Yay for another book about a Journalist!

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The final event of John Henry Days was her first assignment, it turned out differently than expected, and she remembers instructions from last semester's Intro Journalism class....She approaches an older couple dressed in identical green and red jogging suits. She identifies herself as a writer for Charleston Daily Mail and asks them what they have seen. The witnesses point up to the bandstan. The witnesses point to the groups ministering to the dying. She canvasses the witnesses and tries to get the story.

--John Henry Days, pg. 25

I always get excited when I get the opportunity to read a fiction book about a journalist--let alone multiple journalists in one book. Last fall, in Dr. Wendland's Travel Literature, my class read Ride With Me Mariah Montana, which was also about a print journalist and a photo journalist. I know that these stories are fiction, but they really seem to grip me because they tell stories of everything I hope to experience some day as a reporter for a newspaper or magazine.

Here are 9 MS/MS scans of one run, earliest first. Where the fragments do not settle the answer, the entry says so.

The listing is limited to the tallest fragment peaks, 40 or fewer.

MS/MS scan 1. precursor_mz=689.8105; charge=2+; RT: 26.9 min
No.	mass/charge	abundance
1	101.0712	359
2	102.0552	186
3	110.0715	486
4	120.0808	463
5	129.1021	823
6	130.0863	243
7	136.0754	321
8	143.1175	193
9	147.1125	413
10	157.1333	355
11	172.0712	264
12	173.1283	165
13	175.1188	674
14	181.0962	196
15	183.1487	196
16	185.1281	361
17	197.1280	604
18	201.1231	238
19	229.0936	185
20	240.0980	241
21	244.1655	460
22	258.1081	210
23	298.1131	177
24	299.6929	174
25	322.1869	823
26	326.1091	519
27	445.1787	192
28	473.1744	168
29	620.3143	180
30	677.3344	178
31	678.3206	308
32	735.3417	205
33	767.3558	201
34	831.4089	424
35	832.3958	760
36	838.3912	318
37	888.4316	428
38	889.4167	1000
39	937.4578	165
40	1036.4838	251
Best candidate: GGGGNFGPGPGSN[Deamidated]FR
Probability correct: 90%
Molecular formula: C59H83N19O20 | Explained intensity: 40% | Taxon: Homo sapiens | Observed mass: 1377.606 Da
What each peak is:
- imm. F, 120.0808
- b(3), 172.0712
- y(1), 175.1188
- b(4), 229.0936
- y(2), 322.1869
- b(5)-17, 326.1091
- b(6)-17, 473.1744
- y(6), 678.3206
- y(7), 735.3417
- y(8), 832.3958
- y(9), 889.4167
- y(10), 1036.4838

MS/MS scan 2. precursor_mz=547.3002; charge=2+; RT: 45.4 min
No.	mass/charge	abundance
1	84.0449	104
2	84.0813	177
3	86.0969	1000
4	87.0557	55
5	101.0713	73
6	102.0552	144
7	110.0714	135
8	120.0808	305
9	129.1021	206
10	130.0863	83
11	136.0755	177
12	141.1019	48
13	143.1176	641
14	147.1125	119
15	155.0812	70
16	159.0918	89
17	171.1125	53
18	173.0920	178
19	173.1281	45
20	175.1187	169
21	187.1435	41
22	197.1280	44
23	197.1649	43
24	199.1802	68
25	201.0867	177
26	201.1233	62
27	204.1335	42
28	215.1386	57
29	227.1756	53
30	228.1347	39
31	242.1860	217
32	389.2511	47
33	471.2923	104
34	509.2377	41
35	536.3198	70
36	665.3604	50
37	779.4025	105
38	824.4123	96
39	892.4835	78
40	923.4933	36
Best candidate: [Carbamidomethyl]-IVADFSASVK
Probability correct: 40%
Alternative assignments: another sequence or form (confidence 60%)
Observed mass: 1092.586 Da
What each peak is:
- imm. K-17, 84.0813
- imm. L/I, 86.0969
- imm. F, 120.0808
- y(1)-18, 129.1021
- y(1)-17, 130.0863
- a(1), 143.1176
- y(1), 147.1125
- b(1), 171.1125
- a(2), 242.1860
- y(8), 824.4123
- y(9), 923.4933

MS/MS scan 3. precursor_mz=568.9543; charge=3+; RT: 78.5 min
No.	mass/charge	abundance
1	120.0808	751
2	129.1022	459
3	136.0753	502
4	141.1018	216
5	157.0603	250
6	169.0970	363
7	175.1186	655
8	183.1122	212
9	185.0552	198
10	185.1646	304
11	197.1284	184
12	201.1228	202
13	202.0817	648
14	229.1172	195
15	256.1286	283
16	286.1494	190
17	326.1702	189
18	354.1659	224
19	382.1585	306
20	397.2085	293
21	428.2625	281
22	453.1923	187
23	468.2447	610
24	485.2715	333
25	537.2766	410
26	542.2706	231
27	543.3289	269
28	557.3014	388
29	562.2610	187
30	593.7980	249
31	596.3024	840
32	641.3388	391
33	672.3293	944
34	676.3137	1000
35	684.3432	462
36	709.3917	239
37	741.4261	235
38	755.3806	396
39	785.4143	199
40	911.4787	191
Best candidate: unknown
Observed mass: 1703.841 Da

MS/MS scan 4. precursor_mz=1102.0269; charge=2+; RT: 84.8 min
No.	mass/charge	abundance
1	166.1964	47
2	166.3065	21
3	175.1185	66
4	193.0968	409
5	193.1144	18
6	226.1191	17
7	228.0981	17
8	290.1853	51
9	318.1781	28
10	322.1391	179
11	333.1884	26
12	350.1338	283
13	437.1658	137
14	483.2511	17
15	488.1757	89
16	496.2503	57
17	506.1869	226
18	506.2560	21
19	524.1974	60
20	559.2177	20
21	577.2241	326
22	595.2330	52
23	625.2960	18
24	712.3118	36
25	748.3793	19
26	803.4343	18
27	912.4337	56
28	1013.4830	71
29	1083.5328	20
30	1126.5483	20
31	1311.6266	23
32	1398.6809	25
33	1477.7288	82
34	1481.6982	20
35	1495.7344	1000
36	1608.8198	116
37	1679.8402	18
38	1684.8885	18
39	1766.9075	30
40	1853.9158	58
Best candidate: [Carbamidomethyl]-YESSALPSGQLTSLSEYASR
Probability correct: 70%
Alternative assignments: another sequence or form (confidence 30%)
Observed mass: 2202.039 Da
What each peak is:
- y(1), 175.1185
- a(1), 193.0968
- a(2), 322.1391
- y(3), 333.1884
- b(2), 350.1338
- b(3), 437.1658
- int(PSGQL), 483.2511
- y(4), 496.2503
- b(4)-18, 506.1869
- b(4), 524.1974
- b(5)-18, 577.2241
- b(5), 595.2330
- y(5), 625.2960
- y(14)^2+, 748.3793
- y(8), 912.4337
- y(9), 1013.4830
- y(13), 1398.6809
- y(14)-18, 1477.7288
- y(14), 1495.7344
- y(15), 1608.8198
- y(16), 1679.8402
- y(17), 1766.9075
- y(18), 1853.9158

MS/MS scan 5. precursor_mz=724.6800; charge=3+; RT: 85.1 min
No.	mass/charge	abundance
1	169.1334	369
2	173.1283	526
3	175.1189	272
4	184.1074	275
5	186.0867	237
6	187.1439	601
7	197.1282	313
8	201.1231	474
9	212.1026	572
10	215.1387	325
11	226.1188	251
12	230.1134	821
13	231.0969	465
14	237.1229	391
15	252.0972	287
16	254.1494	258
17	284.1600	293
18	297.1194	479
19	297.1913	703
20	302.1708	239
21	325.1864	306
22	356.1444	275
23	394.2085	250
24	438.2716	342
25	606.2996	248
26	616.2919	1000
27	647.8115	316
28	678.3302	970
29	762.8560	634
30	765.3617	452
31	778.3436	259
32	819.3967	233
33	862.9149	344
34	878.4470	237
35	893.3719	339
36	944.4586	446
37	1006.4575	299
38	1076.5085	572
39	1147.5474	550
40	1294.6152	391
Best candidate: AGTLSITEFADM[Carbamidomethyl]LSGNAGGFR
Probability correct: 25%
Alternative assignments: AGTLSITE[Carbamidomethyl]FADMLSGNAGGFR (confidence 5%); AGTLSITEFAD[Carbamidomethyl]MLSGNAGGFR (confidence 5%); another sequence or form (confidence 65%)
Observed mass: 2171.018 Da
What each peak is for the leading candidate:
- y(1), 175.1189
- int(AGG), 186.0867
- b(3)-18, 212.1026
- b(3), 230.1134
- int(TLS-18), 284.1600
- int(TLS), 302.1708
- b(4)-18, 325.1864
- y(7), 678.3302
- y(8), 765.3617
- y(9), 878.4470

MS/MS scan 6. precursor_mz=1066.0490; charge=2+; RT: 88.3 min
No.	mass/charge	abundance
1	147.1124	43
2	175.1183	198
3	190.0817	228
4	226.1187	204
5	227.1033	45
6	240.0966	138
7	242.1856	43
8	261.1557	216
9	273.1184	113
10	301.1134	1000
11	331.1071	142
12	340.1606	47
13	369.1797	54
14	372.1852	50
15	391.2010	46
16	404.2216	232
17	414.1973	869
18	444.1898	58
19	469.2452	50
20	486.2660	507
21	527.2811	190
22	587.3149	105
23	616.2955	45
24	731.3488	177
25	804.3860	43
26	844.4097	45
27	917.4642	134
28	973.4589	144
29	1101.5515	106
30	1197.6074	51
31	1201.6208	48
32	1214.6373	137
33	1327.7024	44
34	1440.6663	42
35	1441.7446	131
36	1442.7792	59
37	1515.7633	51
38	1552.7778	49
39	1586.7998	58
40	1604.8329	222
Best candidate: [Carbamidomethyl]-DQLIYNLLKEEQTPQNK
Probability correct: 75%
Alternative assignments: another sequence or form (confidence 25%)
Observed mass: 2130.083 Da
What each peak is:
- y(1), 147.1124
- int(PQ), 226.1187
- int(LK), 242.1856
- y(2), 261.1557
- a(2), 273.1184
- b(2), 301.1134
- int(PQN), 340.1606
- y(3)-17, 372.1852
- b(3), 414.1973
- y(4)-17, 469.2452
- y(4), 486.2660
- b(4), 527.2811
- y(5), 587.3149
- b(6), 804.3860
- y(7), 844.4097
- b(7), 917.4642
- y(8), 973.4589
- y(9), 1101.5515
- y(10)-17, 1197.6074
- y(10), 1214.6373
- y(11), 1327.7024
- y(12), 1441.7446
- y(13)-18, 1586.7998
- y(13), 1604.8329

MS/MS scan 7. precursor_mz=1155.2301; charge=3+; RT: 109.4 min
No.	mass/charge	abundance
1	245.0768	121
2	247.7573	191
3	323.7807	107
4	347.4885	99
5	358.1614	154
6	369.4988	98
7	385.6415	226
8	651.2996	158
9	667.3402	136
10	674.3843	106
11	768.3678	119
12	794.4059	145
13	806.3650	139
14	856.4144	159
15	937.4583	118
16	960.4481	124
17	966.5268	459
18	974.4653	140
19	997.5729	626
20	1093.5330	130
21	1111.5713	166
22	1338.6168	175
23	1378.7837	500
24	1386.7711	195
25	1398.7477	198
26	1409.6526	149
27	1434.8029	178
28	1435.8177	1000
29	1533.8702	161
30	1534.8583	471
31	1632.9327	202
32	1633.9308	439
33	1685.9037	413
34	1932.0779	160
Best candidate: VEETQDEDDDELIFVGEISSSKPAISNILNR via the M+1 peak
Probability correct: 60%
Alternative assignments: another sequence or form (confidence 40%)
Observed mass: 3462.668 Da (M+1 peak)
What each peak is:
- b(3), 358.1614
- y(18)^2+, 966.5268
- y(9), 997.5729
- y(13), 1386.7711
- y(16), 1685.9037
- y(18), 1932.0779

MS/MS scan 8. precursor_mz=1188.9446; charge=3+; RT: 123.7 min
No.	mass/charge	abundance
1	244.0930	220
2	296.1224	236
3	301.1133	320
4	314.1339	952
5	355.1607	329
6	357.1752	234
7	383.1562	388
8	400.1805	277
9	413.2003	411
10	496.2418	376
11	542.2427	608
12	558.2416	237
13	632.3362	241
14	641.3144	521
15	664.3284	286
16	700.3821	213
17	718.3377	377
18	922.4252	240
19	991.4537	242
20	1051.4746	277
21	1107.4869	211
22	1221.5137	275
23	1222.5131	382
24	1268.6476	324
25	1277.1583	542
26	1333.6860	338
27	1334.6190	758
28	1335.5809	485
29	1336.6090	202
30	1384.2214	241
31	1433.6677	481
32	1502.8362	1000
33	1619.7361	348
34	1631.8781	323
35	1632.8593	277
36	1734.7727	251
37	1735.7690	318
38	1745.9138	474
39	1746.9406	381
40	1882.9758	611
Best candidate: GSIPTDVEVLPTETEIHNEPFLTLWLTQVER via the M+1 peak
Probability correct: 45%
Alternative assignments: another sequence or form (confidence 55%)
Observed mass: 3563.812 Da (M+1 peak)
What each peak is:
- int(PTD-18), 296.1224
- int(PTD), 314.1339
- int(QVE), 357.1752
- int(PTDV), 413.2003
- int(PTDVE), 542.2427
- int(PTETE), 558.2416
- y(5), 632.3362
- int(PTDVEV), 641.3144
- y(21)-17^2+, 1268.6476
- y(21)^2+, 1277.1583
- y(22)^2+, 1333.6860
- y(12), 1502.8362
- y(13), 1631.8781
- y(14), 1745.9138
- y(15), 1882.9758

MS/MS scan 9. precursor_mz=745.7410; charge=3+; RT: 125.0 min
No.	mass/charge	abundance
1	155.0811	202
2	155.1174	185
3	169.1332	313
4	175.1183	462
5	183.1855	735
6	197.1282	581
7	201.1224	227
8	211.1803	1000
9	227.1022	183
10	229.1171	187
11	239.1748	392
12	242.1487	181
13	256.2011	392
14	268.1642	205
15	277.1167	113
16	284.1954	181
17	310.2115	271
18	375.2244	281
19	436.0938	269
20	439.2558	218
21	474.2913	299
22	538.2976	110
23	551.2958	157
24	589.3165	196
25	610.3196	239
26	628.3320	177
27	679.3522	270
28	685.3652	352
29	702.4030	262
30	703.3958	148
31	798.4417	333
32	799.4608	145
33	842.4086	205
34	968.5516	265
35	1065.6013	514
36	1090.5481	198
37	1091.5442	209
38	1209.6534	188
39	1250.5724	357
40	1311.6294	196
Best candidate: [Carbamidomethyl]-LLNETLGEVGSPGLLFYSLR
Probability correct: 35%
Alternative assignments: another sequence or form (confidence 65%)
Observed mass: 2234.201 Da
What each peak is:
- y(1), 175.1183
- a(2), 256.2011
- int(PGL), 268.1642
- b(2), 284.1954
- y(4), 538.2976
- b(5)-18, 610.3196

In my News Writing class, we just finished learning about being sensitive to the victims of tragedies. When I first read about the disaster that Joan witnessed, I immedately thought of News Writing and wondered how she would approach the witnesses. I was a little disappointed that there wasn't more detail, but I understand that this isn't what the book is mainly about, so I respect that. In News Writing, we also covered spot news, which is basically what Joan was assigned to do when she had to cover the postage stamp. Dr. Jerz reminded us to keep our eyes open for something to make the story truly newsworthy, and crime usually does that. We never know when a story is going to break open.

I felt myself cringe when Joan was searching for her pen, but at the same time, I thought to myself, what kind of journalist only carries ONE pen with her...I usually have half a dozen...but then again, I think I have an obsession with pens that is partly to blame from working at Staples for so long. 

So far, I'm really enjoying this book. Like I said earlier, I love reading fiction novels about journalists, because they always seem to go on some really great adventures. I'm realistic in acknowledging that not all journalism is this glorified, but hey, a girl can dream, right?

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